Judge hears Charleston’s tour guide licensing case (copy) (copy) (copy)

For more than 30 years, tour guides in Charleston have been required to pass on exam on local history, culture and municipal regulations. The city hopes to eventually reinstate its mandatory licensing program. File/Staff.

Charleston is taking the debate over its tour guide licensing program further up the legal ladder.

The city filed a notice with the Fourth Circuit Court of Appeals in Richmond, Va., on Wednesday, challenging a 2018 ruling that has blocked it from enforcing its policy for the past six months. 

In August, U.S. District Court Judge David Norton struck down the mandatory tour guide licensing program as a violation of free speech rights. On Dec. 10, Norton doubled down, denying a request from the city to reconsider. 

He wrote in his original ruling that the city's licensing requirement "imposes real burdens on those hoping to be tour guides in Charleston." 

For more than 30 years, aspiring guides have been required to pass an exam on the city's history, culture and municipal regulations.

With the help of Arlington, Va.-based free speech group Institute for Justice, three individuals who said they attempted the test and found it overly burdensome challenged the requirement in court. They filed a lawsuit against the city in early 2016, claiming that requiring guides to pass a test was a violation of their First Amendment rights. 

The test, which is based on an almost 500-page study guide, is still being administered by Charleston's Department of Tourism and Livability, but, since Norton's ruling, it's been optional. 

Attorney Carol Ervin said Wednesday that the city is "confident" its licensing policy does not violate free-speech rights and said it hopes to restore the mandatory program "as soon as possible." 

“The city continues to believe a mandatory licensing program for all tour guides is the most effective way to achieve the city’s objective of protecting tourists, residents and the tourism industry from the problems caused by unqualified or unscrupulous guides," Ervin said in a written statement.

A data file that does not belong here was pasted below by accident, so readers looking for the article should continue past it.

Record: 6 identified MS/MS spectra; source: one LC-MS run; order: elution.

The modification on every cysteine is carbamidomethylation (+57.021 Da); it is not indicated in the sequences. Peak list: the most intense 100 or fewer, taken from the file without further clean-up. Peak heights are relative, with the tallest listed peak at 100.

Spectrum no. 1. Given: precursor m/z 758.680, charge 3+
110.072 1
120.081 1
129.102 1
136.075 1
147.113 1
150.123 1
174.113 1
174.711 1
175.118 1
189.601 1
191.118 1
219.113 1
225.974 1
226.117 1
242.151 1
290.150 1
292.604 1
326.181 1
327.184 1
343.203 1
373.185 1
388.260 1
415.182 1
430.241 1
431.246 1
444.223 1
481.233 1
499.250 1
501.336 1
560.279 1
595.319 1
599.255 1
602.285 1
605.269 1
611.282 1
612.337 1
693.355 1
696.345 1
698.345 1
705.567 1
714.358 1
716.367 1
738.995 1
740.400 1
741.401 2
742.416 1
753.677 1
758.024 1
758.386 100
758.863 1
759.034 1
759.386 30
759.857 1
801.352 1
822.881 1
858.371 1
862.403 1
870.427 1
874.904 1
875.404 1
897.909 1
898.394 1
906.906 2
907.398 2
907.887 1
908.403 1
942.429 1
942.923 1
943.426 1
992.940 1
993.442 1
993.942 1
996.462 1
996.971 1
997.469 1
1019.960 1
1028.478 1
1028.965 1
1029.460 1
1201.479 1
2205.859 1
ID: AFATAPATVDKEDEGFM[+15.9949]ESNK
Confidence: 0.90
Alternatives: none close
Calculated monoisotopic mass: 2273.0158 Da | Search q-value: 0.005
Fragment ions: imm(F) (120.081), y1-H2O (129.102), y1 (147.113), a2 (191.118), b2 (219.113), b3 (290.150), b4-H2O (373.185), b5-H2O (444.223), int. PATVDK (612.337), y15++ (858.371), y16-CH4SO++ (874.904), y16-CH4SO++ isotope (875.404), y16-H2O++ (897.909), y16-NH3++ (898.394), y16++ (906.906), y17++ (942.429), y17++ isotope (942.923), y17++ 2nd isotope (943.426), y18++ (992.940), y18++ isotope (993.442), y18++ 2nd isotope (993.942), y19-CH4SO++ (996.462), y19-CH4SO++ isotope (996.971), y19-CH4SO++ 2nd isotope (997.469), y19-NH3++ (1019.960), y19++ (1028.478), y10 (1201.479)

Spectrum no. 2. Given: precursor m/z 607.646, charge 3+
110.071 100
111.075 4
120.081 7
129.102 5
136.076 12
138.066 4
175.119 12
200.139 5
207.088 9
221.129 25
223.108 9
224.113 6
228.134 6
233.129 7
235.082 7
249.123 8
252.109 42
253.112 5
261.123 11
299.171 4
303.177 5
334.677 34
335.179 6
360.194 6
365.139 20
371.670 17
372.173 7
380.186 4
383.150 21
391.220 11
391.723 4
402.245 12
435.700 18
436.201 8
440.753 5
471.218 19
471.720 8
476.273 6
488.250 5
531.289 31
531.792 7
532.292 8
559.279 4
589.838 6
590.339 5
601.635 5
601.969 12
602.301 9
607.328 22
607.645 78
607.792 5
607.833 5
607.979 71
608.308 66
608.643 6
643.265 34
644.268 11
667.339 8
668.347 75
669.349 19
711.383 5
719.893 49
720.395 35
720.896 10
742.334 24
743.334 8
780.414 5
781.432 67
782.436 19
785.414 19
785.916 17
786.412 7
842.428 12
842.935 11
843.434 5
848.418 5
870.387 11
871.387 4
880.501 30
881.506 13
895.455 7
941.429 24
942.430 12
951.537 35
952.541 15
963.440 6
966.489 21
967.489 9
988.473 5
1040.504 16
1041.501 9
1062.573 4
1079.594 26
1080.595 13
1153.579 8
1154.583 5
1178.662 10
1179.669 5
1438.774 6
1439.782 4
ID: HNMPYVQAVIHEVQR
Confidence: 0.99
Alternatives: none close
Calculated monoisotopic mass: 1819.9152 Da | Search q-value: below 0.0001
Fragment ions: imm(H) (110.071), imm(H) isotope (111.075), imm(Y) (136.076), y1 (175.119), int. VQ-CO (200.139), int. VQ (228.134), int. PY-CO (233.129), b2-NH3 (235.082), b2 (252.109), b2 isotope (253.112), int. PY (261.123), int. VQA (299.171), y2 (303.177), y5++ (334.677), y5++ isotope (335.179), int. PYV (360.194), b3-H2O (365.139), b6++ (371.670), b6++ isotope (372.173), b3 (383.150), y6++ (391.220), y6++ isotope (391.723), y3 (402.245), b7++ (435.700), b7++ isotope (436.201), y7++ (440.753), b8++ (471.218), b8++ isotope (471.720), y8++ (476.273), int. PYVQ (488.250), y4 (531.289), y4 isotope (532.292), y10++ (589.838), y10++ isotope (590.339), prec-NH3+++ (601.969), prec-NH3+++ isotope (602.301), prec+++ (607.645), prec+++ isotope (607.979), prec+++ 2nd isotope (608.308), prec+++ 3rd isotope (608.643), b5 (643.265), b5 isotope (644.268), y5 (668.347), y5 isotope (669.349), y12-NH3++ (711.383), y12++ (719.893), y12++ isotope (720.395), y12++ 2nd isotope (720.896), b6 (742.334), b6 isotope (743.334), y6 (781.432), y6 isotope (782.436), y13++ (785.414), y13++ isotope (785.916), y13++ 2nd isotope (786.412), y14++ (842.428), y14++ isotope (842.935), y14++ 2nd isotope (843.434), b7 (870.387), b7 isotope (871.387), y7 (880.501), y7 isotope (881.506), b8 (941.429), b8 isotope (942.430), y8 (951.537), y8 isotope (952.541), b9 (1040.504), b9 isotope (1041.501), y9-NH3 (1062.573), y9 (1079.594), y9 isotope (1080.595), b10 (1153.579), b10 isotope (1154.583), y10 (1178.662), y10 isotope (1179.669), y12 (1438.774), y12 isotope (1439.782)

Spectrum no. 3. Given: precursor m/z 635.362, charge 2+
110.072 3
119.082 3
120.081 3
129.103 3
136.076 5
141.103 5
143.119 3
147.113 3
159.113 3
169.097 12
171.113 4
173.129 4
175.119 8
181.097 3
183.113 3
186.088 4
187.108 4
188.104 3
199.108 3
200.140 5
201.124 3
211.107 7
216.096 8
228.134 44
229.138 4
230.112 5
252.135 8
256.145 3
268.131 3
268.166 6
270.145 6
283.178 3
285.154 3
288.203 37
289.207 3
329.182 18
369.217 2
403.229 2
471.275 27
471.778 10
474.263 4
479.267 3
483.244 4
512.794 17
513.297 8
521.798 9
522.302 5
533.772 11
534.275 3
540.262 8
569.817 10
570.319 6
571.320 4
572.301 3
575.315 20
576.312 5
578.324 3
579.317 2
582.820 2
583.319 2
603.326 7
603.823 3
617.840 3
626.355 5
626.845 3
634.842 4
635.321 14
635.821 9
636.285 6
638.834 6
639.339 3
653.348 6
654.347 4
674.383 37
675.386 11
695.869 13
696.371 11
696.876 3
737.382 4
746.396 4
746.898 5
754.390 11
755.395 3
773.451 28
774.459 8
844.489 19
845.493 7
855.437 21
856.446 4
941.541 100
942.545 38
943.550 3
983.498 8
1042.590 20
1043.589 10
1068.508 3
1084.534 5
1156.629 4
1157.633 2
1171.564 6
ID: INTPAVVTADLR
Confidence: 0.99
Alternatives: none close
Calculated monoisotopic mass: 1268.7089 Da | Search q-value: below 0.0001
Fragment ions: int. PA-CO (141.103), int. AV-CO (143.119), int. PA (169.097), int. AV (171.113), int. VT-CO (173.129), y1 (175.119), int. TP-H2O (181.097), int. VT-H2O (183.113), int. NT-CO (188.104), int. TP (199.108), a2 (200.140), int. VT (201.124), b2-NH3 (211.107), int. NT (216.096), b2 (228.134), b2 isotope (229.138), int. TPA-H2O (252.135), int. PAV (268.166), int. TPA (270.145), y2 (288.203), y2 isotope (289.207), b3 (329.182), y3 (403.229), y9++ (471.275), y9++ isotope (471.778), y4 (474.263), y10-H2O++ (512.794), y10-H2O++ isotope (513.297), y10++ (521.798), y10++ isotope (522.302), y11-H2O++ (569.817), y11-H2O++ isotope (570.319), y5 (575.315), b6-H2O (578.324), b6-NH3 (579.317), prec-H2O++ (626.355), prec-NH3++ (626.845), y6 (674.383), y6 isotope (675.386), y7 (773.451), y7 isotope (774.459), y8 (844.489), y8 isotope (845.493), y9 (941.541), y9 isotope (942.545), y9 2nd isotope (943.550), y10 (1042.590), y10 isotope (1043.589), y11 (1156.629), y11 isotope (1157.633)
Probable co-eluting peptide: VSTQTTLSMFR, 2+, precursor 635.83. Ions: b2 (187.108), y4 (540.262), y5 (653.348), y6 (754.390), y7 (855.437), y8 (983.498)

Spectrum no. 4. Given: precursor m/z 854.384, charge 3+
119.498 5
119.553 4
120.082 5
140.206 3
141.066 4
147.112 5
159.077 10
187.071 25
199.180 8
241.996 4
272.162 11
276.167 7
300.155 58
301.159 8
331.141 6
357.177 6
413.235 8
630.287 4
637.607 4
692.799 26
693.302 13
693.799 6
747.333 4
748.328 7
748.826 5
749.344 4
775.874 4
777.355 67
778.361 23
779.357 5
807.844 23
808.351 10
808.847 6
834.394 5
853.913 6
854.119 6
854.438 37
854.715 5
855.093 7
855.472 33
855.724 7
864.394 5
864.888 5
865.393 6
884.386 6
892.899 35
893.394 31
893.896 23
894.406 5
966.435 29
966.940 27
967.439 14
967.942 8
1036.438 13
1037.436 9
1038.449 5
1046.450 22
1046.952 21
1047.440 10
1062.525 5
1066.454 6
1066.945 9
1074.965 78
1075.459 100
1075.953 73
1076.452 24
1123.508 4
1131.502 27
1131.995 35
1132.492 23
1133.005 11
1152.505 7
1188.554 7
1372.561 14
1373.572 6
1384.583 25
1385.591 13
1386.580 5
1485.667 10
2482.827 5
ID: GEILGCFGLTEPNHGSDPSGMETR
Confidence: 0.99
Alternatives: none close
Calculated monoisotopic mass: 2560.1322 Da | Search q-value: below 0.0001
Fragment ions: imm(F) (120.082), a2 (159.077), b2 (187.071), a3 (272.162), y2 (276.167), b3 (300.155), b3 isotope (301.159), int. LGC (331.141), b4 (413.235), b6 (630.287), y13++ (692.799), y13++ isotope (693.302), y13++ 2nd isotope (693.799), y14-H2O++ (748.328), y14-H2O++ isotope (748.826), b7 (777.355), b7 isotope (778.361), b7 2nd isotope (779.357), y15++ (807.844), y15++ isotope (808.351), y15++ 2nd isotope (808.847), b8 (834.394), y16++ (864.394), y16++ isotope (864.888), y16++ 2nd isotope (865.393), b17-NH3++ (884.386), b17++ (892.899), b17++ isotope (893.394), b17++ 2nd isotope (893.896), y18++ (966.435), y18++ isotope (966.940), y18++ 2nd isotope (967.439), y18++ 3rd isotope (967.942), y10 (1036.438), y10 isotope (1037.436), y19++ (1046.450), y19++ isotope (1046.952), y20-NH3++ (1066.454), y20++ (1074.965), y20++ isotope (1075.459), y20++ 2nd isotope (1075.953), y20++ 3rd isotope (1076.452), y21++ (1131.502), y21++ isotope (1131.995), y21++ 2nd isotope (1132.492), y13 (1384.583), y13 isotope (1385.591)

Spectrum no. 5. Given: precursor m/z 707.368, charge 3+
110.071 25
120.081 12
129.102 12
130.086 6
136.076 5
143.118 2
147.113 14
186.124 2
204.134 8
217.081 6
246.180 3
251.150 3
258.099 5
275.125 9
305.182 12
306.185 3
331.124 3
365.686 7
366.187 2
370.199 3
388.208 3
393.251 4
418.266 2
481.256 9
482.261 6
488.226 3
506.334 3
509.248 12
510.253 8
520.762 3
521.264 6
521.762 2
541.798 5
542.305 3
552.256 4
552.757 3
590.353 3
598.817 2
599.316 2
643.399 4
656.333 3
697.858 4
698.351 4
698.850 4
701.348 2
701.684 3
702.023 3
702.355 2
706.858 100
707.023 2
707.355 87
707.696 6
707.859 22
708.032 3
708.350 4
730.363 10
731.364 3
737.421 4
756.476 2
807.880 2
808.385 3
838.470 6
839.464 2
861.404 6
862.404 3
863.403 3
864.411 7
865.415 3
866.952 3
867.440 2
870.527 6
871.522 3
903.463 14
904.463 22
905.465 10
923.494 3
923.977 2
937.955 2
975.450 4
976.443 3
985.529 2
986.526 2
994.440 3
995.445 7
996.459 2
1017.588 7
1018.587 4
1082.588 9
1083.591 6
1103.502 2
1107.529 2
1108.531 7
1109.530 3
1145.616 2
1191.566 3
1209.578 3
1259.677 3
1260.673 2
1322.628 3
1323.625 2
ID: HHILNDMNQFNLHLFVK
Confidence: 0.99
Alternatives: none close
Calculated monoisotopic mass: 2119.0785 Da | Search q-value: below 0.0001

She also referenced a decision from the Fifth Circuit Court of Appeals that upheld a similar licensing program. The case, Kagan v. City of New Orleans, was also brought forward by an Institute for Justice chapter that challenged the Crescent City's tour guide requirements as unconstitutional. 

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In its decision, filed in June 2014, the Fifth Circuit sided with New Orleans.

"New Orleans, by requiring the licensees to know the city and not be felons or drug addicts, has effectively promoted the government interests, and without those protections for the city and its visitors, the government interest would be unserved," the court said in its decision. 

Appellants tried to take the case to the U.S. Supreme Court, but the high court denied their petition. 

Charleston's switch from mandatory to voluntary tour guide licensing, which was required after the ruling, stirred up concern within the local visitor industry and even prompted the creation of new group for certified guides, The Palmetto Guild. 

By only allowing only city-certified guides and business that exclusively hire certified guides to join, the group hopes to "uphold the city's image of quality" by promoting guides who have successfully completed the exam, said Lee Ann Bain, president of the Charleston Tour Association. 

In addition to passing the initial test, certified guides are also required to participate in continuing education events. To keep their certification, guides must attend four local historic lectures or successfully re-take the exam every three years. 

Reach Emily Williams at 843-937-5553. Follow her on Twitter @emilye_williams.

Emily Williams is a business reporter at The Post and Courier, covering tourism and employment. She is also the author of the weekly Business Headlines newsletter. Before moving to Charleston, her byline appeared in The Boston Globe.